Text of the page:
Activities to do
- The first action we can take is to reflect on our love for nature, called biophillia. Recall a time in your childhood when you were in awe of Nature’s beauty. Were you walking in bush-land or forest? Was it a flower in your grandparent’s garden? Use all your senses to remember how it felt in your body. Gather gratitude in your heart and thank the plant or animal that gave you the gift of awe. Continue to recall several times when you felt deep admiration for Nature’s beauty. Sense if you can feel this in your heart. Now radiate the heart felt love back to Nature. Words, song, thoughts or an energy vibration may accompany this.
- Can you remember any time in your childhood when you wanted to share the beauty of Nature with a grown-up but they were too busy or not interested in what you were showing? Maybe they were even disgusted or wanted to kill it (imagine a beautiful green caterpillar that is eating your broccoli). What effect might this have had on the little child? Can we keep the innocent love for Nature alive as we grow up? Can we learn from listening deeply? Will it make a difference?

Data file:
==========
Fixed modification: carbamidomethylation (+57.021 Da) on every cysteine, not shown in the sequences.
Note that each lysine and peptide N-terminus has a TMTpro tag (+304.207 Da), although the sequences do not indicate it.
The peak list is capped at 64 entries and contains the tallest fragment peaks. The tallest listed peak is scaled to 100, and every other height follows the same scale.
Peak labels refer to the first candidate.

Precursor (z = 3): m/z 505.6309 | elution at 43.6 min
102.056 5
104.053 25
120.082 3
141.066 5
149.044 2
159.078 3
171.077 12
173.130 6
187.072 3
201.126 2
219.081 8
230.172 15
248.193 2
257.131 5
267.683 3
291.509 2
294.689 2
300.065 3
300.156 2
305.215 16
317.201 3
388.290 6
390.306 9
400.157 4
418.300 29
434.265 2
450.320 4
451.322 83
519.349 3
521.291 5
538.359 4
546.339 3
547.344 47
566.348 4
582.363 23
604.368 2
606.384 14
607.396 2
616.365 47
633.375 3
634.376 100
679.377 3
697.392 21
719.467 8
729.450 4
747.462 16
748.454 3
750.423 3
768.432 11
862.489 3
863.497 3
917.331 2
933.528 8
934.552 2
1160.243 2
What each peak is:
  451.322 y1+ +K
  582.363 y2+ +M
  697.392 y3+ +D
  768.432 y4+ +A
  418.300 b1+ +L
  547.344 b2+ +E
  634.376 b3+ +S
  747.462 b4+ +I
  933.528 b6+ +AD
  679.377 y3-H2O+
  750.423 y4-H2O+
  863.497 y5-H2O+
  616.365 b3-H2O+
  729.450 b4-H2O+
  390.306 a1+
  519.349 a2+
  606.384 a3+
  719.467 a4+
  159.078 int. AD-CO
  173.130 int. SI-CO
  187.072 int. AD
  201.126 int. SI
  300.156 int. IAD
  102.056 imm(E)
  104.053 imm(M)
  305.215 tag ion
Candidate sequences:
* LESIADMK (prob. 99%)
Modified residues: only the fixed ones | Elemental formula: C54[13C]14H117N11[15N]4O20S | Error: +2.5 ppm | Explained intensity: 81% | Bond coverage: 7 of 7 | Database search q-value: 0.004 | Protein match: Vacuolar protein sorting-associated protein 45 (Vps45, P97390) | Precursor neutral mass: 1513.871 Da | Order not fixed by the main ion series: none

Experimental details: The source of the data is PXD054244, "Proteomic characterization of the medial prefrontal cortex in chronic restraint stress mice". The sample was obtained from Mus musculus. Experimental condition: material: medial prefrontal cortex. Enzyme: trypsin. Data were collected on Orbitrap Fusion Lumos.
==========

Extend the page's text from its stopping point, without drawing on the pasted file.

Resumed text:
Breathing with the trees
This activity is taken from a video of Sadhuguru speaking at the World Economic Forum.
- Arrange for a group of people sit down under some trees, eyes closed following a process of centring and focusing on their breath. As they breathe out say:-.”Your exhalation is the trees inhalation, [breathe in] the trees exhalation is your inhalation”. “Reflect that one half of your breathing apparatus is out there on the tree, what would you do without it?” (https://www.facebook.com/20781959145/posts/10157973078004146/)